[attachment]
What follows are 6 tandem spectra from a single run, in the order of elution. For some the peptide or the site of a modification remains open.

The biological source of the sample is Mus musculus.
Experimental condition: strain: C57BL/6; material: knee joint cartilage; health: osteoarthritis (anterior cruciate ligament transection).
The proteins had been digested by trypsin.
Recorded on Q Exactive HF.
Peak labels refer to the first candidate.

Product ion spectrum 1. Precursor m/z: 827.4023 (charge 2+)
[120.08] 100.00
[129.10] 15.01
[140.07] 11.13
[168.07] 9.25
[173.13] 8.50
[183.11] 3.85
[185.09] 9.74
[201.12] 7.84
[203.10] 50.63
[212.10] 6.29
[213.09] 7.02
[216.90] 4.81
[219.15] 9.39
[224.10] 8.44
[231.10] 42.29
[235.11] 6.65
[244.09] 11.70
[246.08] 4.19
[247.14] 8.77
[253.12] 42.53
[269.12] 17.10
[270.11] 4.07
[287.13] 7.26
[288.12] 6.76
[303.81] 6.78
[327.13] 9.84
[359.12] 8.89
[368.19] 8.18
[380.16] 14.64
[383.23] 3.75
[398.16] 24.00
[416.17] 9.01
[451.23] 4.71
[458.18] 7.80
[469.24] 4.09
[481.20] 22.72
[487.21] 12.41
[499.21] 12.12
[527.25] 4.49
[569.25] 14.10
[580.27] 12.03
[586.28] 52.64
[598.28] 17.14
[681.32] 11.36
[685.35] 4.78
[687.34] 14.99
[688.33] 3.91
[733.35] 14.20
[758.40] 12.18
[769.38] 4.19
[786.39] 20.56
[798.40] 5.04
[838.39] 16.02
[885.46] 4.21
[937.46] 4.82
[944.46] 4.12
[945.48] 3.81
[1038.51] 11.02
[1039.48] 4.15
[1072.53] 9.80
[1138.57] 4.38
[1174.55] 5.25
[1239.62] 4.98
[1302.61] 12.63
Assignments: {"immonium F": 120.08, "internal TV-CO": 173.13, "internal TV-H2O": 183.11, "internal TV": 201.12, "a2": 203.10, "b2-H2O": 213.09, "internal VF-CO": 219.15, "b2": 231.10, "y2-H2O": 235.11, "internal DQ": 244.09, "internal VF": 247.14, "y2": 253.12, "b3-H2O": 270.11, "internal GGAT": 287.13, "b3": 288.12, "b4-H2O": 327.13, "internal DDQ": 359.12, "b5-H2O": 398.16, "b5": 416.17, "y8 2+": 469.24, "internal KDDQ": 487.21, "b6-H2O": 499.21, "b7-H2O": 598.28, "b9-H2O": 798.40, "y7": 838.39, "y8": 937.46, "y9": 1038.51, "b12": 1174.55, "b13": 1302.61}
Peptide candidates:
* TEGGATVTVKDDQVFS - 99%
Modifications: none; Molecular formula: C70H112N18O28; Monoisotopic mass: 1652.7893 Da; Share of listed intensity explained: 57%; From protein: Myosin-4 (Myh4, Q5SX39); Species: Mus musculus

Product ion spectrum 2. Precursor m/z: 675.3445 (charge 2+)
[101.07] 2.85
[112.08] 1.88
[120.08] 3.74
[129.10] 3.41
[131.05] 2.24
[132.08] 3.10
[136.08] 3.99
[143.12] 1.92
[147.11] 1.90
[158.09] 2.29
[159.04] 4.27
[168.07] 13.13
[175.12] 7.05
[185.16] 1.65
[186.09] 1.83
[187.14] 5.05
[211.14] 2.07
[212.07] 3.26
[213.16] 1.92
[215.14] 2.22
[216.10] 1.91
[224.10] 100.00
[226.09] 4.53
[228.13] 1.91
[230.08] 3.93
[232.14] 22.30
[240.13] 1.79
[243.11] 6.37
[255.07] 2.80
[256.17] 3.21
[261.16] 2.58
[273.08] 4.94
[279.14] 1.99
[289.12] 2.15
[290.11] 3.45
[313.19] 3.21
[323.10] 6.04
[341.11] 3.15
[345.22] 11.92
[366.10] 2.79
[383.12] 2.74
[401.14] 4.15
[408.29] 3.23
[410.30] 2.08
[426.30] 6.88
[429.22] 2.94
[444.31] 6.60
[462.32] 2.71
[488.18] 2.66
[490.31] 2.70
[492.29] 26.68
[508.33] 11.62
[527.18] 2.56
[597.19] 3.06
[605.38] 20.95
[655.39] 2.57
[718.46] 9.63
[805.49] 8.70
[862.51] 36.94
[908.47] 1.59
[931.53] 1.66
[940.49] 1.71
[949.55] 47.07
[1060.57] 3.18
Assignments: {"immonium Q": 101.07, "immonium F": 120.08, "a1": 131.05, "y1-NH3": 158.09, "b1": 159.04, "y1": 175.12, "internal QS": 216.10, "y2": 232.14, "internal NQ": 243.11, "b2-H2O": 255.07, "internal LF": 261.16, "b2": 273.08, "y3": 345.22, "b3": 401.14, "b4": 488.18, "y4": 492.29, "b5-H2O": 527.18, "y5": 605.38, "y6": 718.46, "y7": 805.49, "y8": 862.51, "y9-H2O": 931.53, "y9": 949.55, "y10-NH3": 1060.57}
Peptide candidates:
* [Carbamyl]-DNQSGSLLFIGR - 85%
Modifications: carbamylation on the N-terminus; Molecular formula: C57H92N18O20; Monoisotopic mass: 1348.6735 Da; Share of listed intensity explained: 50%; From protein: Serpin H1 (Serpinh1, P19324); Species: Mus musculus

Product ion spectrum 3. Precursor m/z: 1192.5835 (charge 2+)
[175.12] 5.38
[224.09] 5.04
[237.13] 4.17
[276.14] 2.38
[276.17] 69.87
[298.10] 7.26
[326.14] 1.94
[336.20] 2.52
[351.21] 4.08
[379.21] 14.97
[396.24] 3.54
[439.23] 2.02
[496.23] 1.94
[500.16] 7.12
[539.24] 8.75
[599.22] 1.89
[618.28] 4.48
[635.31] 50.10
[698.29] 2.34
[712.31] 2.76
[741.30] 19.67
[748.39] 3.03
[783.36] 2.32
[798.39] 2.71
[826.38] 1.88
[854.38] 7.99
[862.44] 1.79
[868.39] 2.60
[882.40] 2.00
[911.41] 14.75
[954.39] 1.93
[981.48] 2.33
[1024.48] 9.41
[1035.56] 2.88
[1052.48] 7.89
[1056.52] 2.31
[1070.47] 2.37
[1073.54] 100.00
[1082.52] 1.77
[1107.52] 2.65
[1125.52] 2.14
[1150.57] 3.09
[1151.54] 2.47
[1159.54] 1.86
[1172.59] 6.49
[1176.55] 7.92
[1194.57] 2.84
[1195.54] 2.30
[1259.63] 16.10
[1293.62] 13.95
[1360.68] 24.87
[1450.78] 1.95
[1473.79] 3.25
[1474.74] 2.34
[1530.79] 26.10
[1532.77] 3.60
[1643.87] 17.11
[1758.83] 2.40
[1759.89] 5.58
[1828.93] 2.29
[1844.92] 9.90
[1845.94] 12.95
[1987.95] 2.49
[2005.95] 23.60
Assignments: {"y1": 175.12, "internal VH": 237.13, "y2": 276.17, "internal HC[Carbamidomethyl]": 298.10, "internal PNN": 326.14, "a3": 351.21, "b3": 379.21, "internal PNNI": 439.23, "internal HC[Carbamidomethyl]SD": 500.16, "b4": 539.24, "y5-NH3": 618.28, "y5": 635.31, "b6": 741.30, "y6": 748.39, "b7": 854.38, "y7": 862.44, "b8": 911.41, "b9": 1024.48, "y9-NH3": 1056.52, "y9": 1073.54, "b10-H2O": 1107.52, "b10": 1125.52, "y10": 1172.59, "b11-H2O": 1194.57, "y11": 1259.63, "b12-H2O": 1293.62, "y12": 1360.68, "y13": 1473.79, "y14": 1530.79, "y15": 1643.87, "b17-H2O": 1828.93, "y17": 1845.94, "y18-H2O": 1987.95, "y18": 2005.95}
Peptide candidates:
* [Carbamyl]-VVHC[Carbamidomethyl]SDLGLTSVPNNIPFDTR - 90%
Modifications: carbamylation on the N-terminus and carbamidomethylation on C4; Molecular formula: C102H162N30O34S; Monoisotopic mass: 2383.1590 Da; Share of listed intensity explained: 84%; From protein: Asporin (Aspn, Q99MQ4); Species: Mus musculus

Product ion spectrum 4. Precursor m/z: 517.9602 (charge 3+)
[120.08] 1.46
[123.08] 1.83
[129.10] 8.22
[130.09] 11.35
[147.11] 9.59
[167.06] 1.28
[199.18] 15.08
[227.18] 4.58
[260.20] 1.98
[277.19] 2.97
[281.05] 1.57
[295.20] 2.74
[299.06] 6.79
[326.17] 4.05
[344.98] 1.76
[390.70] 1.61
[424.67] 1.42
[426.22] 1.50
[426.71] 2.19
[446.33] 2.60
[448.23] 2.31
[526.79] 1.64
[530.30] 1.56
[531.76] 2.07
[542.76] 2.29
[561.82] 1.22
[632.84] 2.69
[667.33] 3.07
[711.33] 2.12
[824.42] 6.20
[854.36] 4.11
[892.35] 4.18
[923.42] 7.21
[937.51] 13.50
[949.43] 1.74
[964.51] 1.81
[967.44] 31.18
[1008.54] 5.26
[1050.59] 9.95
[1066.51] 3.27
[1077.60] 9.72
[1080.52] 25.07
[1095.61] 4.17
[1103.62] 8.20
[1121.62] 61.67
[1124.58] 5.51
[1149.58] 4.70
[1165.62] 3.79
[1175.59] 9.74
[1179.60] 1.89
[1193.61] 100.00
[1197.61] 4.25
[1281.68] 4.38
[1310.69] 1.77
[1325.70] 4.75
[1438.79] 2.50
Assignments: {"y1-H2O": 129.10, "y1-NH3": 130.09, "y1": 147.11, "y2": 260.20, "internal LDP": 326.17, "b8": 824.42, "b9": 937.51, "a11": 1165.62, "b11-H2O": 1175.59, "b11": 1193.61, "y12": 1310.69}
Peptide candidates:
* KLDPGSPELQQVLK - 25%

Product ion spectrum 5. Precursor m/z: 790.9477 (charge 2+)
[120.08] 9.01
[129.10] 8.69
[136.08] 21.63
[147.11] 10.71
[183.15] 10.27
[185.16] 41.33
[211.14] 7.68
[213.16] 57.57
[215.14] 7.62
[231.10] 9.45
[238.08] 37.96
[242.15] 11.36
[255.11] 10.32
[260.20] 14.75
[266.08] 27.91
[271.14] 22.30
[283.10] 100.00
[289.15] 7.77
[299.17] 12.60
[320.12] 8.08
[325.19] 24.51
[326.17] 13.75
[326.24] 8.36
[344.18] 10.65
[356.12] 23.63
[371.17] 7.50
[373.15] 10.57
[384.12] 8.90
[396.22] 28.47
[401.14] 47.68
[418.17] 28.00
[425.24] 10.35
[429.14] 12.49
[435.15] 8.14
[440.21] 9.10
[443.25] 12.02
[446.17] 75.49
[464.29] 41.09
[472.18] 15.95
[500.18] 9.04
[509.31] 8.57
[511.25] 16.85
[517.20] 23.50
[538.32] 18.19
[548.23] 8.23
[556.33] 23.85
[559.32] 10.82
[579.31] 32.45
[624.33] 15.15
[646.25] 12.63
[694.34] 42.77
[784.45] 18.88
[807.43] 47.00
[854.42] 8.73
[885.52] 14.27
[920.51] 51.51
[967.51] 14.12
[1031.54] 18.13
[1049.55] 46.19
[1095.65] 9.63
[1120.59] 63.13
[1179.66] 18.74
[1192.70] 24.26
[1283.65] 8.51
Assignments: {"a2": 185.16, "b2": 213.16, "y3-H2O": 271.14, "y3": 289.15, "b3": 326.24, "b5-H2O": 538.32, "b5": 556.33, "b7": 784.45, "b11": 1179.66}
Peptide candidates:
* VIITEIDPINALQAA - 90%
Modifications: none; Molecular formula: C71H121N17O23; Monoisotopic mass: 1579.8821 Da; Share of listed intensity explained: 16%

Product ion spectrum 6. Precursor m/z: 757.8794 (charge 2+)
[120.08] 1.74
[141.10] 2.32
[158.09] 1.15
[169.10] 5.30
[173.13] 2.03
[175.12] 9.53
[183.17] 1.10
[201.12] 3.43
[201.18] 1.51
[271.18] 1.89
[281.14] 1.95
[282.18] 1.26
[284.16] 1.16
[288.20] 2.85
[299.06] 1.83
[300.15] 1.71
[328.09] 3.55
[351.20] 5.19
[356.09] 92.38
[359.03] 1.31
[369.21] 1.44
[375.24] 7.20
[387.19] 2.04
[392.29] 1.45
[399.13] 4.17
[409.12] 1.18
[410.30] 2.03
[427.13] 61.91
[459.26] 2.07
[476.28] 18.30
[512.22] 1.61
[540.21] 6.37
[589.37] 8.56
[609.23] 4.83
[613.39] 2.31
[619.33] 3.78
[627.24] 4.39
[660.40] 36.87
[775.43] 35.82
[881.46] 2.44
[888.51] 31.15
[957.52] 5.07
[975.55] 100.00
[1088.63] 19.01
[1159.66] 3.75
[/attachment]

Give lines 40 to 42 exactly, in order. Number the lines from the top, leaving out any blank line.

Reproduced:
[451.23] 4.71
[458.18] 7.80
[469.24] 4.09